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No. XV.

- Mihi visus eram lato spatiarier agro :-
Agmina gemmatis plaudunt coelestia pennis,
Pura triumphali personat æthra tubâ.


I seem'd to wander in a spacious field ;
The trumpet shakes the sky, all æther rings,
Attendant angels clap their starry wings.


In the ninth number of these Essays, and in the letter which I have there inserted as written by Mr. Eastburn, my readers will, no doubt, recollect a slight notice of Mr. HILLHOUSE, as the author of a poem entitled The Judgment, a Vision,to which was annexed, on my part, a promise of taking it into consideration in a subsequent portion of these volumes. It is with no small pleasure that I now enter upon the redemption of this pledge, fully satisfied,

that, in so doing, I shall gratify many beside myself.

The subject, indeed, seems naturally to introduce itself here, for we have just closed the preceding number by a very striking passage on the necessity of a Day of Retribution, both in a moral and religious point of view; and the poem I am about to expatiate upon, places the scene before us with a strength and distinctness of imagination, with a vividity and force of colouring, which cannot but excite emotions at once intensely interesting and awfully sublime.

A theme, however, more arduous, or, from preceding associations, more difficult to execute with propriety and effect, could scarcely have been chosen ; for, as the author has observed in a short notice prefixed to his work, “beside its intrinsic difficulties the subject labours under a disadvantage too obvious to have escaped notice. It has so generally occupied the imaginations of believers in the Scriptures, that most have adopted respecting it their own notions: whoever selects it as a theme, therefore, exposes his work to criticism on account of its


theology, as well as its poetry; and they who think the former objectionable, will not, easily, be pleased with the latter. The object, however, was not to declare opinions; but simply to present such a view of the last grand spectacle as seemed the most susceptible of poetical embellishment."

Yet undeterred by the extreme hazard which must unavoidably attend the choice of a topic so hallowed and momentous in its nature, several of our own poets have ventured to essay their powers in describing the horrors and the mercies of the Last Day. Among these, Young and Ogilvie may be mentioned as taking the lead in the couplet metre, and Glynn and Bruce, in blank verse. Of the production of the first of these poets, Johnson has remarked, that while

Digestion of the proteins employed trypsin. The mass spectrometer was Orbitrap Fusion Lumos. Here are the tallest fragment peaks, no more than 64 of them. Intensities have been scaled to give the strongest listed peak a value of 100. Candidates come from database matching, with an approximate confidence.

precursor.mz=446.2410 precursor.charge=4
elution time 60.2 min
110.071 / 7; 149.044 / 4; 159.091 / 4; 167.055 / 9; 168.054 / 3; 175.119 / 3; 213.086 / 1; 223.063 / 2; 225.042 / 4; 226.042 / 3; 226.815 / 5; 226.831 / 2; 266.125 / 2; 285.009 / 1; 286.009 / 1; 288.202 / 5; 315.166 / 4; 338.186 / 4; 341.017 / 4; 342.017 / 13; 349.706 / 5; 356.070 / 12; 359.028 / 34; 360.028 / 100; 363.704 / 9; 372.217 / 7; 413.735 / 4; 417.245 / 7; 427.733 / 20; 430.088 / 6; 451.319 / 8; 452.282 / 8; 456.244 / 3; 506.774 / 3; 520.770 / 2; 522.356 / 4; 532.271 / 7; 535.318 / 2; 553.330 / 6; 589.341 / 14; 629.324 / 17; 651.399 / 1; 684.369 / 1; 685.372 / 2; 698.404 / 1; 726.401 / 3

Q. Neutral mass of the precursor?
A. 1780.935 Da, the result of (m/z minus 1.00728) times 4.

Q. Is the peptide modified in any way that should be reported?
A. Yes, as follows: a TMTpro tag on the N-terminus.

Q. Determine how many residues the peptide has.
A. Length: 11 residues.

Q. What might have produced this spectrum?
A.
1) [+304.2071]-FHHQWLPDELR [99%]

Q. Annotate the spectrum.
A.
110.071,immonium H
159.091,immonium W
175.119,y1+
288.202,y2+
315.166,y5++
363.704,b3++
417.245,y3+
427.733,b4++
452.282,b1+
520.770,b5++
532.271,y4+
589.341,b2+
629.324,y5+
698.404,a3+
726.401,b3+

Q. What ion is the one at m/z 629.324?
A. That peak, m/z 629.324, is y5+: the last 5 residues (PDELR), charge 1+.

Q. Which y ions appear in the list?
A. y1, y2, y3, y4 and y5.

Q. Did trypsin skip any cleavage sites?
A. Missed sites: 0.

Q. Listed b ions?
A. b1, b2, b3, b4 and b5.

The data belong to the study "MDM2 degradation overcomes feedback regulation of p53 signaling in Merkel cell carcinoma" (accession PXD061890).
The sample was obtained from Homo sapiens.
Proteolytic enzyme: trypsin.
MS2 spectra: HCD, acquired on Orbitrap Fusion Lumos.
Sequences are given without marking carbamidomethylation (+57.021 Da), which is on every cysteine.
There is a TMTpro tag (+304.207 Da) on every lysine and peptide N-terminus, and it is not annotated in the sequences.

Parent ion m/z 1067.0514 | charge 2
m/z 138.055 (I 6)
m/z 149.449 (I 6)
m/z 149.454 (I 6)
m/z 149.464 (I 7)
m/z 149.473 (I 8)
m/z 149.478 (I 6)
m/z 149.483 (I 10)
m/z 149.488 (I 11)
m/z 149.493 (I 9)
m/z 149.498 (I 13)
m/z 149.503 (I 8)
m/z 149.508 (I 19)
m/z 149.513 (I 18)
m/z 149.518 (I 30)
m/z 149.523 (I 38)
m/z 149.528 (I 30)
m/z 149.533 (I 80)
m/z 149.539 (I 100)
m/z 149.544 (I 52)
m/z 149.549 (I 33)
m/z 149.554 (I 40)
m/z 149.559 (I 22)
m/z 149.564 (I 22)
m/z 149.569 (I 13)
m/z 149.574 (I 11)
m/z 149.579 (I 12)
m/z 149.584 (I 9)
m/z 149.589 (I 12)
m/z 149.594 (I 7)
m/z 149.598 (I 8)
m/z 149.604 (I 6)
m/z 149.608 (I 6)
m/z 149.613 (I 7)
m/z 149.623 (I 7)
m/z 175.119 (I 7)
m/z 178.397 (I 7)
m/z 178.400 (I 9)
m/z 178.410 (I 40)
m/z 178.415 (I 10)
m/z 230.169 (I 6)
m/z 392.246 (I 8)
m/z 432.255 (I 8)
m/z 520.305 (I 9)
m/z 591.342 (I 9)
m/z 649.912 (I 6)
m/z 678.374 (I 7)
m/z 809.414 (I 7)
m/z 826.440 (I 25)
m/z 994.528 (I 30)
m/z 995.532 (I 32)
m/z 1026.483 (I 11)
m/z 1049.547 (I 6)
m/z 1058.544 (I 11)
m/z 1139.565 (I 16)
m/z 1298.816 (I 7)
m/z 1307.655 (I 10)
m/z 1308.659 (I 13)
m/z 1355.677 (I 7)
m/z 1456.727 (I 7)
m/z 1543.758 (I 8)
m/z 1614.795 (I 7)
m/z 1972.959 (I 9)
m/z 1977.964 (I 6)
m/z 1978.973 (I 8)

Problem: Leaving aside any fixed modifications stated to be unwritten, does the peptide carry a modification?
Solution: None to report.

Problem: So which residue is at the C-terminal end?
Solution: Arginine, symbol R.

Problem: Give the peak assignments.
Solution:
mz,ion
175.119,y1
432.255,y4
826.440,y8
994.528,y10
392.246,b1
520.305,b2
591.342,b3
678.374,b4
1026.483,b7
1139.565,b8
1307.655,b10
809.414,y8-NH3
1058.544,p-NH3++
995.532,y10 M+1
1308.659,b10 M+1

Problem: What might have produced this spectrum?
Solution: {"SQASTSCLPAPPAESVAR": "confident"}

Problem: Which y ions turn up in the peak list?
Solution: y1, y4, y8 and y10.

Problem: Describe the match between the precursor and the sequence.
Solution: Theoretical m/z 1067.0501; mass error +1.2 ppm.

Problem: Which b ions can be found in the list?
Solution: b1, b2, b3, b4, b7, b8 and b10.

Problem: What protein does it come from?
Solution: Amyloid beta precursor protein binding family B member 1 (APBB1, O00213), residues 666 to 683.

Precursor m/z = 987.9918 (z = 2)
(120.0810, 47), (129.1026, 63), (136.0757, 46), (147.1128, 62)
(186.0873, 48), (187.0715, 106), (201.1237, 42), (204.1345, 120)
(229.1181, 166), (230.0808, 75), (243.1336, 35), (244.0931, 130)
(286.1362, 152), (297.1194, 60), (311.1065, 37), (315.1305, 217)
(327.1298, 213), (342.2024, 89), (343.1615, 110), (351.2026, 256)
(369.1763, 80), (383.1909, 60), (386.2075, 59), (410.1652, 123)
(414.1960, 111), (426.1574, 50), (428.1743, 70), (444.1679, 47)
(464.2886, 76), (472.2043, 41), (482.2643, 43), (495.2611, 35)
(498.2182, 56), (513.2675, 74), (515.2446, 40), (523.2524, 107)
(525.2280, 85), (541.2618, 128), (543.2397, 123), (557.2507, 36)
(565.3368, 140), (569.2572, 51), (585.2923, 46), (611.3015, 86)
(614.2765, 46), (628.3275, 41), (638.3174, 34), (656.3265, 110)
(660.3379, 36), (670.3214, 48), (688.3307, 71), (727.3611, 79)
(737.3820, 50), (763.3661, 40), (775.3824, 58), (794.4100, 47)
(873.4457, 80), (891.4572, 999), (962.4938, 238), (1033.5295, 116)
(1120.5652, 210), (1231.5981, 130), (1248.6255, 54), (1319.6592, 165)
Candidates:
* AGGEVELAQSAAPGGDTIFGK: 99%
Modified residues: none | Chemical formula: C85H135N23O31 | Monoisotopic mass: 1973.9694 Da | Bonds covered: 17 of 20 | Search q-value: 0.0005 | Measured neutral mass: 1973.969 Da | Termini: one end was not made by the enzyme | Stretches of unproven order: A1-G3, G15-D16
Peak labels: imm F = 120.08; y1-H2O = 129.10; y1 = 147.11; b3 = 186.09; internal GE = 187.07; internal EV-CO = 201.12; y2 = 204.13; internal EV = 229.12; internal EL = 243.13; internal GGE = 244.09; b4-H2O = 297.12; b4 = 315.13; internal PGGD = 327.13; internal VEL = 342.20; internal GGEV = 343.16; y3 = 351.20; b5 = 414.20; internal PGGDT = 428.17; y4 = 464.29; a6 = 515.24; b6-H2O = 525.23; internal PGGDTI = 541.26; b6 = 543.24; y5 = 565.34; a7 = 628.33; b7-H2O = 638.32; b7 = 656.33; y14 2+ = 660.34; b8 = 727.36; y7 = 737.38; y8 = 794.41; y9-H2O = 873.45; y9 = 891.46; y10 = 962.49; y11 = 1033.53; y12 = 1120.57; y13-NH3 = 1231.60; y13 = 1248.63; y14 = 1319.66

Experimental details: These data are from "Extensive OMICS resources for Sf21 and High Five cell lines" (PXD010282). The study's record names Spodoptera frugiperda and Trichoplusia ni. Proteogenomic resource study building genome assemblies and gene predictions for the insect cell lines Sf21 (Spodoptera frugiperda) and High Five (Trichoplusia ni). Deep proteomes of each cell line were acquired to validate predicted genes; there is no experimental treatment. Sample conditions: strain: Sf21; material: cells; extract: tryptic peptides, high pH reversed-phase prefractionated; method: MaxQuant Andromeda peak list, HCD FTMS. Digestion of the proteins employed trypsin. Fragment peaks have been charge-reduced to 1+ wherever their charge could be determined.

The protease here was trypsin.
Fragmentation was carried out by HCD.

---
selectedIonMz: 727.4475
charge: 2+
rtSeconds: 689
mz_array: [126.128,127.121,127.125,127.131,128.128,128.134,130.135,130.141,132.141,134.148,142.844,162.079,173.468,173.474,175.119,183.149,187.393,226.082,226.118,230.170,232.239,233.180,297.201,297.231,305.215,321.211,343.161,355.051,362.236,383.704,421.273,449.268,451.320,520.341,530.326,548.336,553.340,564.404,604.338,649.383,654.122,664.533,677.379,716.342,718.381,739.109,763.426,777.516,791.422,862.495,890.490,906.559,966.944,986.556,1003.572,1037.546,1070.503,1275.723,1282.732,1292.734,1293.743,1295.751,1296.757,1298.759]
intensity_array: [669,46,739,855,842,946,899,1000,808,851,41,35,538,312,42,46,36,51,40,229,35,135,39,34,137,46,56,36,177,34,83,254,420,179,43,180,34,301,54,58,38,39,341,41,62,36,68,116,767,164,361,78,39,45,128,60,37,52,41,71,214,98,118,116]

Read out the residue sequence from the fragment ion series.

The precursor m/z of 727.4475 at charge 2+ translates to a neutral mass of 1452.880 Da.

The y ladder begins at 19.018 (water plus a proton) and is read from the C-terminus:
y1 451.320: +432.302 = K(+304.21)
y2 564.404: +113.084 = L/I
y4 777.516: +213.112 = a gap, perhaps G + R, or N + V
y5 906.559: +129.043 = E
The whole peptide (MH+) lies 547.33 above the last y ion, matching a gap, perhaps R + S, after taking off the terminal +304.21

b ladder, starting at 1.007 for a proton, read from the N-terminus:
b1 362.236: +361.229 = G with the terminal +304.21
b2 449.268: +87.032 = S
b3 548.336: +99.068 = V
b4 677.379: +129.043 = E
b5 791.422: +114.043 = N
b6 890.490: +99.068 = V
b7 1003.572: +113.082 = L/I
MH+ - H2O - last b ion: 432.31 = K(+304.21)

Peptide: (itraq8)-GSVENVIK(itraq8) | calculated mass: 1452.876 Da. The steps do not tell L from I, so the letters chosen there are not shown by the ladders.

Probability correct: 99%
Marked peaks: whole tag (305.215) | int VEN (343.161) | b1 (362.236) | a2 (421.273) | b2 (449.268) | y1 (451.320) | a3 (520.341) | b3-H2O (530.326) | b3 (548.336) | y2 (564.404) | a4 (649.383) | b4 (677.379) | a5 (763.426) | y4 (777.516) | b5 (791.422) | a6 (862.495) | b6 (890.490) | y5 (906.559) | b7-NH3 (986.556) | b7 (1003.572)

many paragraphs are noble, and few are mean, yet the whole is languid; the plan is too much extended, and a succession of images divides and weakens the general conception; but the great reason why the reader is disappointed is, that the thought of the Last Day makes every man more than poetical, by spreading over his mind à general obscurity of sacred horror,


that oppresses distinction and disdains expres

sion.” *

Of the languor and extension here noticed, no reader of the “ Last Day” of Young can be insensible; for it is, in fact, only in the third book of his poem that the subject properly commences; but I cannot yield assent to the opinion, that, however awful and sacred be the theme, it is on that account the more insusceptible of poetical imagery. The aversion of Dr. Johnson to scriptural and devotional poetry is well known, and the example of Milton is of itself sufficient to prove, that, let the subject be ever so exalted, it may, where grandeur of conception and simplicity in design are united, admit, if we exclude the too daring attempt at personifying the Deity, of additional interest when embodied in the colours of poetic inspiration.

A more condensed, and, therefore, a more vivid and energetic representation of the scene, has been given us by Ogilvie, and often in versification of great sweetness and brilliancy, but with less perhaps of simplicity and pathos than may

* Lives of the most eminent English Poets. Sharpe's Edition, vol. vii. p. 112.

be found in the more diffuse delineations of Young

The short sketch by Glynn is struck off with spirit and vigour, and in some of its imagery approaches the true character of the lofty and sublime; while the Vision of Bruce, on the same subject, more copious and narrative in its detail, is, as might be expected from the youth and circumstances of the poet, inferior in classical strength of diction and splendor of effect.

Like the productions of Glynn and Bruce, the poem of Mr. Hillhouse is written in blank verse, and with a skill in its construction, which evidently proves him to have studied the best masters in this difficult style of versification with singular assiduity and success. In the grouping and management of his subject, however, he has a claim to originality, and has given to his poem a character, which, as distinguishing it from the works of his predecessors, may be termed the picturesque. So fully and so forcibly, indeed, has he brought forth his figures from the canvass, and frequently, with such grace and beauty of effect, as to impart an interest to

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